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IEET > Security > Military > Rights > FreeThought > Privacy > Economic > Life > Access > Health > Vision > Contributors > Piero Scaruffi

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The War on Drugs: What’s the Point?


piero scaruffi
By piero scaruffi
piero scaruffi

Posted: Mar 10, 2013

The moment one argues in favor of liberalizing drugs people accuse him of being a drug addict: i have not drugs, do not do drugs and do not intend to do drugs. I care for my brain. Just like i do not smoke because i care for my lungs and i do not eat junk food because i care for my heart.

That said, i find the whole war on drugs declared by the USA utterly ridiculous. It has not even slightly dented drug consumption in the USA and it has created real wars in half of the world. Thousands of people die every year in Mexico because of the drugs bought by people in the USA and guns sold by stores in the USA. (See The other war on drugs). Tens of thousands of people are in jail in the USA for having used drugs, costing the taxpayer a fortune. The overall price paid by the world for this "war on drugs" has been colossal. I miss the point.

In 1729 China banned opium. In the 1780s Western traders started smuggling opium into China. In 1839 the imperial emissary Lin Zexu arrested 1,700 Chinese opium dealers in Guangzhou, seized tons of opium from foreign traders and wrote a letter to Queen Victoria of Britain urging her to stop the opium trade. The result? Britain attacked China in full force (the "Opium War"). Then in 1919 it did precisely what the Chinese had asked: it banned opium. Between the 1780s and the 1910s, however, opium accounted for a staggering amount of revenues. It created the wealth of European and American families, a wealth that funded many great cities of the USA and of Britain. Some of the greatest cities of Asia (Guangzhou, Mumbai, Hong Kong and Singapore) owe their power to the opium trade. In modern times the wealth of one of the richest countries in the world, Switzerland, has been created thanks to, among others, money deposited in its banks by druglords.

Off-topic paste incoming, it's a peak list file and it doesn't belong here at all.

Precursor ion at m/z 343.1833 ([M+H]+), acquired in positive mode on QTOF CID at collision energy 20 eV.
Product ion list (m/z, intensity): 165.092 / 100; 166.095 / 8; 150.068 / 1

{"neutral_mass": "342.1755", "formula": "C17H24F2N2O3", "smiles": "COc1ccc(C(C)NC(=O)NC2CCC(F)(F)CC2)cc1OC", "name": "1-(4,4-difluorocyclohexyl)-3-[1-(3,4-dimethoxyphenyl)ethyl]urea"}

Of course, this is not the only case of "criminals" who became rich and were eventually "forgiven" and accepted by society. Think of the pirates of the Caribbeans, whose descendants now run "Atlantis" in the Bahamas. That does not mean that we should legalize piracy. However, drugs are different: they are not an assault by one person over another person. They are just like fast food, cigarettes and many other harmful hobbies. If you want to harm your health instead of, say, reading Dostoevsky or listening to Shostakovich, why should the government interfere?

The same government that once bombed Panama and arrested its dictator Noriega for helping the drug trade now supports the government of Afghanistan, which would not survive without its vast trade in heroin.
When i was in Peru at the peak of the war against cocaine, a farmer told me a simple truth (that later i heard in more ornate words by a president of the country): "If Northamericans want babanas, we grow bananas; if they want coca, we grow coca. We only want to feed our children. You decide what we grow." It makes no sense to punish the producer: people will grow drugs for as long as it is lucrative, and gangsters will get very rich smuggling them into the USA for as long as Northamericans want them. If the USA is serious about fighting a war against drugs, at least start shooting at the consumers and let along the producers, who are simply farmers and businessmen just like any other.

We don't bomb factories that make the worst polluting plastic, nor do we bomb McDonald's that is probably responsible for millions of heart attacks around the world. The government does well when it educates people about the risks of consuming such substances, but that is how far it should go. One can list many, many, many habits that are harmful, and many of them are as addictive as heroin (e.g., watching soccer). Let people decide how they want to waste their hard-earned money and tax them. And use some of the taxes to promote the benefits of buying bananas and oranges instead of heroin.